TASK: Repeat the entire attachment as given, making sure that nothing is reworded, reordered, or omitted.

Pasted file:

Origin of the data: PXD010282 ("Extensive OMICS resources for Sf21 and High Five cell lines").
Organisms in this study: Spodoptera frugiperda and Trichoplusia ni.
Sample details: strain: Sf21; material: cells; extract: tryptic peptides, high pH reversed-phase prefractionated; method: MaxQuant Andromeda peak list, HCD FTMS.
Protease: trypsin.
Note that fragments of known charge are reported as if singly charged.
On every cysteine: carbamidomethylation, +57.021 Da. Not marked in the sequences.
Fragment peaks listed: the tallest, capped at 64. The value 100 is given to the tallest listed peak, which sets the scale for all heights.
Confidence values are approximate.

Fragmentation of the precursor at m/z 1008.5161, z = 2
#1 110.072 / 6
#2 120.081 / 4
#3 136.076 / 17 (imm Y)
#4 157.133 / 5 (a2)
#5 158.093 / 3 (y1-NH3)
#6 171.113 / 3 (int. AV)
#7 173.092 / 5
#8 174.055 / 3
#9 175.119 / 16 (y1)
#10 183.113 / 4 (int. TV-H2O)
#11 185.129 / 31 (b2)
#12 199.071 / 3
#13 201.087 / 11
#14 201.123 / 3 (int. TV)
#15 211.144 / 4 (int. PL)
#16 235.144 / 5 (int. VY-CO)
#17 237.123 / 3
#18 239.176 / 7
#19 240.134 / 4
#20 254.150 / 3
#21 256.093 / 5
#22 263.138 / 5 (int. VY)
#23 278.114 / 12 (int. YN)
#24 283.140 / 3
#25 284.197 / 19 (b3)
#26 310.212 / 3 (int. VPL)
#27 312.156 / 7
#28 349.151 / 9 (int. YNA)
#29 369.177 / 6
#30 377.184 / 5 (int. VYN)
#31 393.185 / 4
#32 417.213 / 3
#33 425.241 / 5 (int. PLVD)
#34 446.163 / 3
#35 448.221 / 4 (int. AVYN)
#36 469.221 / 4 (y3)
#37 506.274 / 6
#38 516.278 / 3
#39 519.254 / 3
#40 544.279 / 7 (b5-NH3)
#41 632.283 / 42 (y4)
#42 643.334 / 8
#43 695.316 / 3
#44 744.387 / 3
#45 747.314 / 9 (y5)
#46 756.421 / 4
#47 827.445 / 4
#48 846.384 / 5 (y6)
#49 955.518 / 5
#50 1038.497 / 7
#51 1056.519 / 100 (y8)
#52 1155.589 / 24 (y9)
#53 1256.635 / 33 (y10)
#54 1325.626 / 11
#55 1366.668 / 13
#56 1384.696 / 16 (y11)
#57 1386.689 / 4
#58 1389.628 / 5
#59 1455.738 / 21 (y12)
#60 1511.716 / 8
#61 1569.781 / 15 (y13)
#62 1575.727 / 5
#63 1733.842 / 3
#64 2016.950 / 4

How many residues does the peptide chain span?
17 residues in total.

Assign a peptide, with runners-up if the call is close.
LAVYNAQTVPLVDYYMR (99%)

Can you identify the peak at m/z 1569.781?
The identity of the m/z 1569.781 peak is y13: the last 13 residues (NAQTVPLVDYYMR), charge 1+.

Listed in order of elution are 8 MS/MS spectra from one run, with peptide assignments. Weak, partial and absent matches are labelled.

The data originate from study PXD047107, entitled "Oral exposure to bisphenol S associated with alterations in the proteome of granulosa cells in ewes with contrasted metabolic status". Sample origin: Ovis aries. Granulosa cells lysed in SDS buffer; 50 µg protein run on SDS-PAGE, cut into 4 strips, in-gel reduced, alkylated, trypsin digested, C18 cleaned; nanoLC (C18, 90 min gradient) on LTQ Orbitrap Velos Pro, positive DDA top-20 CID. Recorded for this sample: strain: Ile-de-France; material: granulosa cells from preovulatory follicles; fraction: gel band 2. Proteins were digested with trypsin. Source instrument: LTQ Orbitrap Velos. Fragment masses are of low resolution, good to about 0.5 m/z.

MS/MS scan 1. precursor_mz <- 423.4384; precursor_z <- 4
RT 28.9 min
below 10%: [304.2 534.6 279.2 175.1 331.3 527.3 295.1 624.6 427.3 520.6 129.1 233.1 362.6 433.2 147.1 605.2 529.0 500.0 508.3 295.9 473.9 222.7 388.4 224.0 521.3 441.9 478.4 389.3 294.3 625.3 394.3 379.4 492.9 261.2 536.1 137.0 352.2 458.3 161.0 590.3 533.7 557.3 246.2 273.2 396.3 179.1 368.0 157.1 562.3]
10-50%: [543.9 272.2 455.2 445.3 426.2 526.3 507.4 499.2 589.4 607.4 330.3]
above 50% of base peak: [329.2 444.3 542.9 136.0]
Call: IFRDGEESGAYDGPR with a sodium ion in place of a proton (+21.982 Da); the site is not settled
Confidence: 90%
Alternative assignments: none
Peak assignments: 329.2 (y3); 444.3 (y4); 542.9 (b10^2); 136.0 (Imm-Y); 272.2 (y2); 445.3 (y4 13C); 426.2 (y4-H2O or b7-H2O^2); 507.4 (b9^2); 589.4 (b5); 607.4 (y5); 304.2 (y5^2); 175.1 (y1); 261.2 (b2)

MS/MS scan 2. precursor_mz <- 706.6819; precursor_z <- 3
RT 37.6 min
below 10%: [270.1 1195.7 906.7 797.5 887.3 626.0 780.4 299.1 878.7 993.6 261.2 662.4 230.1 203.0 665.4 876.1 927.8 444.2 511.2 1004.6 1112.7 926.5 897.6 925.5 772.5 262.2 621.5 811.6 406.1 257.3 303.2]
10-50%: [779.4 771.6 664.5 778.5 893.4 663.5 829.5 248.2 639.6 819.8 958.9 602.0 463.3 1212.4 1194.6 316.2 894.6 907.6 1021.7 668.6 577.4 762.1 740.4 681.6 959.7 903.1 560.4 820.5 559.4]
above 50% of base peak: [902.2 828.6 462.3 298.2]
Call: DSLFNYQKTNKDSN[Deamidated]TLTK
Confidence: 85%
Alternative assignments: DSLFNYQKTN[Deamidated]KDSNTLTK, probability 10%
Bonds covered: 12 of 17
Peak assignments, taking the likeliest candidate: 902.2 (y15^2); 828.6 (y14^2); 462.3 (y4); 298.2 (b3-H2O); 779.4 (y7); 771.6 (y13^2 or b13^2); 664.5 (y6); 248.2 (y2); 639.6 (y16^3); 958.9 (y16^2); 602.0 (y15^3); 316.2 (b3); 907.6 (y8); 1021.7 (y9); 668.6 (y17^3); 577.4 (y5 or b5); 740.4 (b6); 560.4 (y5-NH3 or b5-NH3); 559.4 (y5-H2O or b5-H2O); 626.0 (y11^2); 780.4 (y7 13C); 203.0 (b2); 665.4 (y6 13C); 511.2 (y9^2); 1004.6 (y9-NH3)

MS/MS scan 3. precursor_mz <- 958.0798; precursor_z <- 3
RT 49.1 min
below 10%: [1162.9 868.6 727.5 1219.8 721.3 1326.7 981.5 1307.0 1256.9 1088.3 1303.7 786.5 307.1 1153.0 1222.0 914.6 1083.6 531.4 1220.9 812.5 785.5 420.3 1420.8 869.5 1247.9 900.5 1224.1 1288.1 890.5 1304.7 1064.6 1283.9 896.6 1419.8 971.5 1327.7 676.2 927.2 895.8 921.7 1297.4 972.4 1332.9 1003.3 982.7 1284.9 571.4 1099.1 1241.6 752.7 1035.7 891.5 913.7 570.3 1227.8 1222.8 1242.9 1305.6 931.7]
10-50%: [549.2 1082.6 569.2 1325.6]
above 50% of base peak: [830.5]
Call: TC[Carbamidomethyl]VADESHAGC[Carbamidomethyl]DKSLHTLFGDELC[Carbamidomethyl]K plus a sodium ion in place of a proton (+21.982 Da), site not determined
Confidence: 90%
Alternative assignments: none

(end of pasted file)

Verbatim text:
Origin of the data: PXD010282 ("Extensive OMICS resources for Sf21 and High Five cell lines").
Organisms in this study: Spodoptera frugiperda and Trichoplusia ni.
Sample details: strain: Sf21; material: cells; extract: tryptic peptides, high pH reversed-phase prefractionated; method: MaxQuant Andromeda peak list, HCD FTMS.
Protease: trypsin.
Note that fragments of known charge are reported as if singly charged.
On every cysteine: carbamidomethylation, +57.021 Da. Not marked in the sequences.
Fragment peaks listed: the tallest, capped at 64. The value 100 is given to the tallest listed peak, which sets the scale for all heights.
Confidence values are approximate.

Fragmentation of the precursor at m/z 1008.5161, z = 2
#1 110.072 / 6
#2 120.081 / 4
#3 136.076 / 17 (imm Y)
#4 157.133 / 5 (a2)
#5 158.093 / 3 (y1-NH3)
#6 171.113 / 3 (int. AV)
#7 173.092 / 5
#8 174.055 / 3
#9 175.119 / 16 (y1)
#10 183.113 / 4 (int. TV-H2O)
#11 185.129 / 31 (b2)
#12 199.071 / 3
#13 201.087 / 11
#14 201.123 / 3 (int. TV)
#15 211.144 / 4 (int. PL)
#16 235.144 / 5 (int. VY-CO)
#17 237.123 / 3
#18 239.176 / 7
#19 240.134 / 4
#20 254.150 / 3
#21 256.093 / 5
#22 263.138 / 5 (int. VY)
#23 278.114 / 12 (int. YN)
#24 283.140 / 3
#25 284.197 / 19 (b3)
#26 310.212 / 3 (int. VPL)
#27 312.156 / 7
#28 349.151 / 9 (int. YNA)
#29 369.177 / 6
#30 377.184 / 5 (int. VYN)
#31 393.185 / 4
#32 417.213 / 3
#33 425.241 / 5 (int. PLVD)
#34 446.163 / 3
#35 448.221 / 4 (int. AVYN)
#36 469.221 / 4 (y3)
#37 506.274 / 6
#38 516.278 / 3
#39 519.254 / 3
#40 544.279 / 7 (b5-NH3)
#41 632.283 / 42 (y4)
#42 643.334 / 8
#43 695.316 / 3
#44 744.387 / 3
#45 747.314 / 9 (y5)
#46 756.421 / 4
#47 827.445 / 4
#48 846.384 / 5 (y6)
#49 955.518 / 5
#50 1038.497 / 7
#51 1056.519 / 100 (y8)
#52 1155.589 / 24 (y9)
#53 1256.635 / 33 (y10)
#54 1325.626 / 11
#55 1366.668 / 13
#56 1384.696 / 16 (y11)
#57 1386.689 / 4
#58 1389.628 / 5
#59 1455.738 / 21 (y12)
#60 1511.716 / 8
#61 1569.781 / 15 (y13)
#62 1575.727 / 5
#63 1733.842 / 3
#64 2016.950 / 4

How many residues does the peptide chain span?
17 residues in total.

Assign a peptide, with runners-up if the call is close.
LAVYNAQTVPLVDYYMR (99%)

Can you identify the peak at m/z 1569.781?
The identity of the m/z 1569.781 peak is y13: the last 13 residues (NAQTVPLVDYYMR), charge 1+.

Listed in order of elution are 8 MS/MS spectra from one run, with peptide assignments. Weak, partial and absent matches are labelled.

The data originate from study PXD047107, entitled "Oral exposure to bisphenol S associated with alterations in the proteome of granulosa cells in ewes with contrasted metabolic status". Sample origin: Ovis aries. Granulosa cells lysed in SDS buffer; 50 µg protein run on SDS-PAGE, cut into 4 strips, in-gel reduced, alkylated, trypsin digested, C18 cleaned; nanoLC (C18, 90 min gradient) on LTQ Orbitrap Velos Pro, positive DDA top-20 CID. Recorded for this sample: strain: Ile-de-France; material: granulosa cells from preovulatory follicles; fraction: gel band 2. Proteins were digested with trypsin. Source instrument: LTQ Orbitrap Velos. Fragment masses are of low resolution, good to about 0.5 m/z.

MS/MS scan 1. precursor_mz <- 423.4384; precursor_z <- 4
RT 28.9 min
below 10%: [304.2 534.6 279.2 175.1 331.3 527.3 295.1 624.6 427.3 520.6 129.1 233.1 362.6 433.2 147.1 605.2 529.0 500.0 508.3 295.9 473.9 222.7 388.4 224.0 521.3 441.9 478.4 389.3 294.3 625.3 394.3 379.4 492.9 261.2 536.1 137.0 352.2 458.3 161.0 590.3 533.7 557.3 246.2 273.2 396.3 179.1 368.0 157.1 562.3]
10-50%: [543.9 272.2 455.2 445.3 426.2 526.3 507.4 499.2 589.4 607.4 330.3]
above 50% of base peak: [329.2 444.3 542.9 136.0]
Call: IFRDGEESGAYDGPR with a sodium ion in place of a proton (+21.982 Da); the site is not settled
Confidence: 90%
Alternative assignments: none
Peak assignments: 329.2 (y3); 444.3 (y4); 542.9 (b10^2); 136.0 (Imm-Y); 272.2 (y2); 445.3 (y4 13C); 426.2 (y4-H2O or b7-H2O^2); 507.4 (b9^2); 589.4 (b5); 607.4 (y5); 304.2 (y5^2); 175.1 (y1); 261.2 (b2)

MS/MS scan 2. precursor_mz <- 706.6819; precursor_z <- 3
RT 37.6 min
below 10%: [270.1 1195.7 906.7 797.5 887.3 626.0 780.4 299.1 878.7 993.6 261.2 662.4 230.1 203.0 665.4 876.1 927.8 444.2 511.2 1004.6 1112.7 926.5 897.6 925.5 772.5 262.2 621.5 811.6 406.1 257.3 303.2]
10-50%: [779.4 771.6 664.5 778.5 893.4 663.5 829.5 248.2 639.6 819.8 958.9 602.0 463.3 1212.4 1194.6 316.2 894.6 907.6 1021.7 668.6 577.4 762.1 740.4 681.6 959.7 903.1 560.4 820.5 559.4]
above 50% of base peak: [902.2 828.6 462.3 298.2]
Call: DSLFNYQKTNKDSN[Deamidated]TLTK
Confidence: 85%
Alternative assignments: DSLFNYQKTN[Deamidated]KDSNTLTK, probability 10%
Bonds covered: 12 of 17
Peak assignments, taking the likeliest candidate: 902.2 (y15^2); 828.6 (y14^2); 462.3 (y4); 298.2 (b3-H2O); 779.4 (y7); 771.6 (y13^2 or b13^2); 664.5 (y6); 248.2 (y2); 639.6 (y16^3); 958.9 (y16^2); 602.0 (y15^3); 316.2 (b3); 907.6 (y8); 1021.7 (y9); 668.6 (y17^3); 577.4 (y5 or b5); 740.4 (b6); 560.4 (y5-NH3 or b5-NH3); 559.4 (y5-H2O or b5-H2O); 626.0 (y11^2); 780.4 (y7 13C); 203.0 (b2); 665.4 (y6 13C); 511.2 (y9^2); 1004.6 (y9-NH3)

MS/MS scan 3. precursor_mz <- 958.0798; precursor_z <- 3
RT 49.1 min
below 10%: [1162.9 868.6 727.5 1219.8 721.3 1326.7 981.5 1307.0 1256.9 1088.3 1303.7 786.5 307.1 1153.0 1222.0 914.6 1083.6 531.4 1220.9 812.5 785.5 420.3 1420.8 869.5 1247.9 900.5 1224.1 1288.1 890.5 1304.7 1064.6 1283.9 896.6 1419.8 971.5 1327.7 676.2 927.2 895.8 921.7 1297.4 972.4 1332.9 1003.3 982.7 1284.9 571.4 1099.1 1241.6 752.7 1035.7 891.5 913.7 570.3 1227.8 1222.8 1242.9 1305.6 931.7]
10-50%: [549.2 1082.6 569.2 1325.6]
above 50% of base peak: [830.5]
Call: TC[Carbamidomethyl]VADESHAGC[Carbamidomethyl]DKSLHTLFGDELC[Carbamidomethyl]K plus a sodium ion in place of a proton (+21.982 Da), site not determined
Confidence: 90%
Alternative assignments: none